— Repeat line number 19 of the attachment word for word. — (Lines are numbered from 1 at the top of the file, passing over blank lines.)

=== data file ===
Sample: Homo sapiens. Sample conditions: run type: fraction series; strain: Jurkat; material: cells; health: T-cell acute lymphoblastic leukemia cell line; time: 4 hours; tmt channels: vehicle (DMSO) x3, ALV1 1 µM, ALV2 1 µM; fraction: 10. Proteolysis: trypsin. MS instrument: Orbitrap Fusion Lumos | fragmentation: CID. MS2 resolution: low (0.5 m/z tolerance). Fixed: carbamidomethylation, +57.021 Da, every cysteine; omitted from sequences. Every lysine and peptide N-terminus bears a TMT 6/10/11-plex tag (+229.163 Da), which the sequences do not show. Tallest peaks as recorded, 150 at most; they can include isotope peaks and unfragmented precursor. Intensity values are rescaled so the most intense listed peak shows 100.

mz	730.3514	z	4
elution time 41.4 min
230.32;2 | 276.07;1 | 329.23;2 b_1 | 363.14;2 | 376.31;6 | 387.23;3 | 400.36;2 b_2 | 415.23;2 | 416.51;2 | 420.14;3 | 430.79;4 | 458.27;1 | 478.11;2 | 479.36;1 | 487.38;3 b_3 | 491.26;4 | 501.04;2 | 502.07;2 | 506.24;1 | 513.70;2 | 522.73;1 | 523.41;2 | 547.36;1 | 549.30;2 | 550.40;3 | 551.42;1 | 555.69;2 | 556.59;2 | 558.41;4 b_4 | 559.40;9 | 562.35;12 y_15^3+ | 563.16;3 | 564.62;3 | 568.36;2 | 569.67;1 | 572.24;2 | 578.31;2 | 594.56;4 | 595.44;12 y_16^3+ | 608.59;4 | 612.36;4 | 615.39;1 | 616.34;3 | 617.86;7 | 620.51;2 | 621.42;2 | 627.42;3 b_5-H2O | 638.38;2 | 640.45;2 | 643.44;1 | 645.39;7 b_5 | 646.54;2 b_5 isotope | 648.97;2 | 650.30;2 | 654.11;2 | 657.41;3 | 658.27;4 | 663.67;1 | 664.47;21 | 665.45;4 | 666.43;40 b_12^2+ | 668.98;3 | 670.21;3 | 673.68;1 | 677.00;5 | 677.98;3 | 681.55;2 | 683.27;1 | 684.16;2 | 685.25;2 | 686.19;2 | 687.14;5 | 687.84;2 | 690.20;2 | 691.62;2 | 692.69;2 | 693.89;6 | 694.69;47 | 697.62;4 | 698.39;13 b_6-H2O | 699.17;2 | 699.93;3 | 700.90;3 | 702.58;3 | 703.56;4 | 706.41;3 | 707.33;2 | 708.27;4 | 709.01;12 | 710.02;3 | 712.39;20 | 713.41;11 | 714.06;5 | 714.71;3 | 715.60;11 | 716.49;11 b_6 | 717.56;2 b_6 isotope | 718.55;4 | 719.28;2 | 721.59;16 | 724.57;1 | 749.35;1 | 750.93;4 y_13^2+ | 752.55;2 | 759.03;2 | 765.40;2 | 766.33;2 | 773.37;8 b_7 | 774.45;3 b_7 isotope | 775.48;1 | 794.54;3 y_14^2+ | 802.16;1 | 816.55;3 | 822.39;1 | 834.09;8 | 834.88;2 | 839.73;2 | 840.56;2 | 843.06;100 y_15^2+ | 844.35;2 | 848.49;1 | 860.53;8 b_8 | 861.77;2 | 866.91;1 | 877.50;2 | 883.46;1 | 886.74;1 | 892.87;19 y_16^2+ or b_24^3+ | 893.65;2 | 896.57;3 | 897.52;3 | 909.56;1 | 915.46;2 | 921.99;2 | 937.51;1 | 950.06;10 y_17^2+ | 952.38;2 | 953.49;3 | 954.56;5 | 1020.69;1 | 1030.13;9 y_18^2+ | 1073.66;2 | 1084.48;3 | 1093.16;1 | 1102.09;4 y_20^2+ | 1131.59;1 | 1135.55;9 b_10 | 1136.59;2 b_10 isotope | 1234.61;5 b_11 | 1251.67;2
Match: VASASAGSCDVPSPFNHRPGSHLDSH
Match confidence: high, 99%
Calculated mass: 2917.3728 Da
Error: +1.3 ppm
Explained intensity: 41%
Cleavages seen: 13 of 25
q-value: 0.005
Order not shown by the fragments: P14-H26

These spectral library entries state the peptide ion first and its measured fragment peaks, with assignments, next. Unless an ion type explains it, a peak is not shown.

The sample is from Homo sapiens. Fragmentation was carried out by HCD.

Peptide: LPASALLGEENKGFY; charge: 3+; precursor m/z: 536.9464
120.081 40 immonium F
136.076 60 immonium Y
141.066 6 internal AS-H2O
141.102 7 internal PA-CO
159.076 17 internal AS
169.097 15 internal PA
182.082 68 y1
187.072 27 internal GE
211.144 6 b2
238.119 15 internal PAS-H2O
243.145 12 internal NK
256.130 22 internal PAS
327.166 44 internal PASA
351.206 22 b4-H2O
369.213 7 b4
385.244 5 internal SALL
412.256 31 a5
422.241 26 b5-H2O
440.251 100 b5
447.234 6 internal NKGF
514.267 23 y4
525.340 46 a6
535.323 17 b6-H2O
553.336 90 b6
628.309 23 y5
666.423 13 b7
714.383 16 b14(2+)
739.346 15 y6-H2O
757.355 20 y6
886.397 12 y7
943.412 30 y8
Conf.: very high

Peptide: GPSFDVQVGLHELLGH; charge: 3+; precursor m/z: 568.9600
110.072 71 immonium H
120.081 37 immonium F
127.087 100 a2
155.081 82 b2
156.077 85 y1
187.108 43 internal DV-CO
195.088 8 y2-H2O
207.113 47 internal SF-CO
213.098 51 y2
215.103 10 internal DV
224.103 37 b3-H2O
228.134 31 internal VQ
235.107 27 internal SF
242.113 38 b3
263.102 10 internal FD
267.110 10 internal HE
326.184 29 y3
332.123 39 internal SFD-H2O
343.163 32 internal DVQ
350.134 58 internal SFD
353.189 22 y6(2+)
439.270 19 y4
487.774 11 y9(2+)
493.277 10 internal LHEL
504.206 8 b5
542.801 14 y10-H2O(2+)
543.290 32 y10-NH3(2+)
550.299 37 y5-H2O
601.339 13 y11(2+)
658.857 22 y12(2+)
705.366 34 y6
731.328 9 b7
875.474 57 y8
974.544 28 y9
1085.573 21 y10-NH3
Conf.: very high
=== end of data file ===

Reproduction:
141.102 7 internal PA-CO